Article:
Numerical Solution of Heat Transfer in Model Mould

. It is obvious that the intensity of cooling is substantially greater in the radial direction out from the cluster axis than in the direction of the cluster axis. (In the lower part of the curve the effect of the sand bed is shown.)

Numerical solution of heat transfer on a model mould was performed using the FLUENT software. Considered in the calculation was a shell mould with a homogeneous surface temperature of 1000°C (1832°F), with the mould resting on a sand bed and with natural air convection. Figure 5 is a spatial map of the values of total heat transfer coefficient αtot

Figure 6 gives the distribution of the total and the convective heat transfer along the periphery of individual castings. The largest share in the heat transfer in the outward direction is that of radiation into the surroundings. Due to the mutual irradiation of individual castings, the amount of heat radi- ated in the direction of the cluster is minimal, and cooling mostly proceeds by convection. Heat transfer by convection is roughly uniform along the whole periphery, and the value αconv

is approximately 20 to 25 W/m2 .K.

The intensity of cooling along the casting periphery is very inhomogeneous, and the ratio of total heat transfer coeffi- cients in the axial direction of the cluster axis αint the direction out of the mould αex

to those in reaches values of up to 1:5.

This results in a temperature field asymmetry of the casting, a difference between the cooling velocity of inner and outer walls, and a shift of the temperature axis out of the geomet- ric axis in the direction of the cluster axis. On the basis of the temperature field asymmetry, asymmetries in the casting structure and in the properties can be expected.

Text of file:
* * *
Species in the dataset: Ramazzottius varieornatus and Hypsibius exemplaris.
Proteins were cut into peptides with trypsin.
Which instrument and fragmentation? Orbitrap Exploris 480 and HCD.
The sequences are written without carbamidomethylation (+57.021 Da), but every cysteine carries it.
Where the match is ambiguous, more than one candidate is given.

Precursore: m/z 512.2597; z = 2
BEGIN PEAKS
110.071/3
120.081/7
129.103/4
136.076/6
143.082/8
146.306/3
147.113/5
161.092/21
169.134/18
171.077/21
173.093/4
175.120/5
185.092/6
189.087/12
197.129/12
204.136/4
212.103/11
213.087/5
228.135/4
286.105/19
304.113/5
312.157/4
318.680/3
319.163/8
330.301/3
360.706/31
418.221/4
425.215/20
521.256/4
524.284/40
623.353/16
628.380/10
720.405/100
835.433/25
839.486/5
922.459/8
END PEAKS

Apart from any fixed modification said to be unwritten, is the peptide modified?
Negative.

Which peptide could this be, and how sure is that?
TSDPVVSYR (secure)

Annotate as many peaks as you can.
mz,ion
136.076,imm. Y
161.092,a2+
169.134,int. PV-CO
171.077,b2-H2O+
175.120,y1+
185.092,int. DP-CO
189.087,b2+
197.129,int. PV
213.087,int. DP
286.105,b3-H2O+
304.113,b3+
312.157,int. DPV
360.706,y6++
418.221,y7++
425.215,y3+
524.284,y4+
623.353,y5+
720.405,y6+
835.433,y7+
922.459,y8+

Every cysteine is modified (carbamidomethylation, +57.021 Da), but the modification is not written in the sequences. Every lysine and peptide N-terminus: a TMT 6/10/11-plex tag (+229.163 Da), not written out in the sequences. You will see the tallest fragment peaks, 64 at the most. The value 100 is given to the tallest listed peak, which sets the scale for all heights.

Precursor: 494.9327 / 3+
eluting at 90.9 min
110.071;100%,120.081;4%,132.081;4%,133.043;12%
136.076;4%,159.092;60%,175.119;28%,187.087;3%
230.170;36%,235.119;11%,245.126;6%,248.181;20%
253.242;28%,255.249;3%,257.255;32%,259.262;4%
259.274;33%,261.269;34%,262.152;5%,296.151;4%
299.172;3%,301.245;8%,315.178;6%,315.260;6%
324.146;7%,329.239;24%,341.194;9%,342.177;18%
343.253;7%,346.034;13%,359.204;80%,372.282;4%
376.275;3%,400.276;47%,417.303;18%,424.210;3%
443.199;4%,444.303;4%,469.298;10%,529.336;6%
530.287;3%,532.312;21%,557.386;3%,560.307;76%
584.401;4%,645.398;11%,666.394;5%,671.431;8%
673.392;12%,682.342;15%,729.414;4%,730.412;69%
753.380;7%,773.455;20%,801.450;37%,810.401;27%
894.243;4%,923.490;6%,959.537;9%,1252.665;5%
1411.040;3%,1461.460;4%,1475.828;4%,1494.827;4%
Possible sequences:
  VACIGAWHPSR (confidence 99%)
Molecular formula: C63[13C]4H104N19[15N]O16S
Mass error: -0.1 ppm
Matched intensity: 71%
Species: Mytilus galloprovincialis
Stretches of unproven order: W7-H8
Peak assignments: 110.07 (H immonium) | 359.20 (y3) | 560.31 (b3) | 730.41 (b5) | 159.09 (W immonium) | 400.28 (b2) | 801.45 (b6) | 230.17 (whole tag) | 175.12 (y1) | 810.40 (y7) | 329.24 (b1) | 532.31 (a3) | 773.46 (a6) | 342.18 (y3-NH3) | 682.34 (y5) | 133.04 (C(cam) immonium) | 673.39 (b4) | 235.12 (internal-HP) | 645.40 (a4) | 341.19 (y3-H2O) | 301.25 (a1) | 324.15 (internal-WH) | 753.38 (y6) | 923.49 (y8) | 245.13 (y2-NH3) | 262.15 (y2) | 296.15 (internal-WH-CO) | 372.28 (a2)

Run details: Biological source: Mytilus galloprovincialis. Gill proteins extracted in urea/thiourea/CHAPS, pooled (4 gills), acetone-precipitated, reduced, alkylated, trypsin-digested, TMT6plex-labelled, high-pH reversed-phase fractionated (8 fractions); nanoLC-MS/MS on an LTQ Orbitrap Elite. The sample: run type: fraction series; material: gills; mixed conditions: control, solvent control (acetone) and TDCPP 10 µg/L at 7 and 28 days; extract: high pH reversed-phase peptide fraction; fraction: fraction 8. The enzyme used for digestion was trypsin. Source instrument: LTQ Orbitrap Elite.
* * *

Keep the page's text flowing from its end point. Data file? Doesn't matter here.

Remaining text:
Cooling Under Forced Convection

Shell moulds are usually filled under conditions of relatively calm surroundings. In spite of this it may happen that due to

Figure 7. Trajectory of air flow in a shell mould with forced convection and heating of air is illustrated.

ventilation or for some other reasons there will be forced air convection. The effect of forced convection was therefore ana- lyzed on the model mould via numerical simulation. The mould was cooled with a current of air perpendicular to the axis of castings alternately in 5 velocity values from 0.7 to 5 m/s. The air flow trajectory is affected by the layout of castings in the cluster (Figure 7) and there are different cooling intensities on the “windward” and “leeward” sides and in the gaps between castings. The change in the intensity of total heat flow at indi- vidual points only depends on the local increase in convective heat transfer value since the heat transfer by radiation is in no way influenced by forced convection. It is evident that cooling asymmetry appears not only along the periphery of individual castings but also along individual positions of the casting.

Figure 8 gives a comparison of heat transfer by natural con- vection and heat transfer by air flowing at a velocity of 2 m/s in position “l”, which is indicated on the right of the figure.

Figure 8. A comparison of the coefficient of convective heat transfer is made in two situations: a) natural convection and b) air flowing at 2 m/s.

74 International Journal of Metalcasting/Spring 10

Page 1  |  Page 2  |  Page 3  |  Page 4  |  Page 5  |  Page 6  |  Page 7  |  Page 8  |  Page 9  |  Page 10  |  Page 11  |  Page 12  |  Page 13  |  Page 14  |  Page 15  |  Page 16  |  Page 17  |  Page 18  |  Page 19  |  Page 20  |  Page 21  |  Page 22  |  Page 23  |  Page 24  |  Page 25  |  Page 26  |  Page 27  |  Page 28  |  Page 29  |  Page 30  |  Page 31  |  Page 32  |  Page 33  |  Page 34  |  Page 35  |  Page 36  |  Page 37  |  Page 38  |  Page 39  |  Page 40  |  Page 41  |  Page 42  |  Page 43  |  Page 44  |  Page 45  |  Page 46  |  Page 47  |  Page 48  |  Page 49  |  Page 50  |  Page 51  |  Page 52  |  Page 53  |  Page 54  |  Page 55  |  Page 56  |  Page 57  |  Page 58  |  Page 59  |  Page 60  |  Page 61  |  Page 62  |  Page 63  |  Page 64  |  Page 65  |  Page 66  |  Page 67  |  Page 68  |  Page 69  |  Page 70  |  Page 71  |  Page 72  |  Page 73  |  Page 74  |  Page 75  |  Page 76  |  Page 77  |  Page 78  |  Page 79  |  Page 80  |  Page 81  |  Page 82  |  Page 83  |  Page 84  |  Page 85  |  Page 86  |  Page 87  |  Page 88  |  Page 89